But what I love the most is how they interact with each other independently. We had one episode that showed the clash between Katara’s and Toph’s personality, we had different scenes that challenged Sokka and Katara’s brother-sister relationship. We saw Aang and Katara fight to keep their feelings to themselves, and focus on the war. We saw Zuko fight to gain their trust, how Aang accepted him easily, how Katara didn’t. We heard their thoughts as Aang asked if they could accept Zuko in their team. Some did out of sympathy, others did out of nonchalance, most did out of duty.
Zuko has, in some way, always been in Team Avatar. He was the driving force that pushed the original three – Aang, Katara and Sokka, to fly on Appa and begin their adventure. He was the reason they were driven to become a team. While Azula and the Fire Lord were significant factors to drive them forward, Zuko was the reason there was someone to drive forward in the first place. The way I see it, Zuko was the catalyst. [A/n]: Or maybe I’m just biased and I love Zuko too much. To each his own, I guess.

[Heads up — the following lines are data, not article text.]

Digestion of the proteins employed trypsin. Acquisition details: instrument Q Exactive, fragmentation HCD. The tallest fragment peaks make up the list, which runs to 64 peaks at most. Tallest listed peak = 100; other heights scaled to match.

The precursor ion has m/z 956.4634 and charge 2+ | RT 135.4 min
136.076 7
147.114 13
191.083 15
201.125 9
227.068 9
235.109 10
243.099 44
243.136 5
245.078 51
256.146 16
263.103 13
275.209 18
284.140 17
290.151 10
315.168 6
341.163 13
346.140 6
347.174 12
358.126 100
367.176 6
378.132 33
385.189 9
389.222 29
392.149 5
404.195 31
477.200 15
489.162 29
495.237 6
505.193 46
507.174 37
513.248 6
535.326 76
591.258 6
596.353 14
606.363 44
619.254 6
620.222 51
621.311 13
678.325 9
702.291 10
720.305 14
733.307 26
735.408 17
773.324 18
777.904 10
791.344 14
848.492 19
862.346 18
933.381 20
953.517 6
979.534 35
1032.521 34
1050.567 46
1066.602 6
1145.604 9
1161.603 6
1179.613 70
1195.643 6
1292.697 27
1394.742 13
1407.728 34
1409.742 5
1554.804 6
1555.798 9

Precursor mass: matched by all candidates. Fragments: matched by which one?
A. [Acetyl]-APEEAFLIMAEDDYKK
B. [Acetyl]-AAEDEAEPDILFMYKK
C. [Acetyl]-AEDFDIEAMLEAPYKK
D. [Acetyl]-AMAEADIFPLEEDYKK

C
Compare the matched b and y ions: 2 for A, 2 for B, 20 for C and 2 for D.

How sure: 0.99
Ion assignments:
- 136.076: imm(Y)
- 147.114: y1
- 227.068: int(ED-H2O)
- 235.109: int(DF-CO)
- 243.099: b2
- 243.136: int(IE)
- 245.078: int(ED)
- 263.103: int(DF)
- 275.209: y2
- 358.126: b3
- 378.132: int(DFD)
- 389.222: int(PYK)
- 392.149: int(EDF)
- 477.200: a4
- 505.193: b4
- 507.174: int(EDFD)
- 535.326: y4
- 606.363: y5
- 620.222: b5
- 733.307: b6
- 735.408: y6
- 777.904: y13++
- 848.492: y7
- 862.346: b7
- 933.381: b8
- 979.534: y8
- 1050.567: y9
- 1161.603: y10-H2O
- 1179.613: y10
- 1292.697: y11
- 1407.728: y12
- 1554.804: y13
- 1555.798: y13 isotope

We saw these children grow – our little babies who, before they met each other, were looking for their own destiny and who, after everything they’ve been through, did.
And nothing can be more sweet, or more painful, than seeing your little babies change. *wipes tear*
Legend of Korra, on the other hand, starts with a team of teenagers. Gone are the sweet innocent eyes and cheeky smiles. What is replaced are a pair of determined eyes – so determined to prove their worth to everyone else, everyone else who looks down on them – and playful, teasing smiles.
Some might not like Legend of Korra because of the love triangle in Team Avatar, but I think it’s kind of realistic, and I applaud the middle-aged men who created them. With the war gone and away from everyone’s mind, of course people have more than enough time to think about getting involved, and that’s not a bad thing.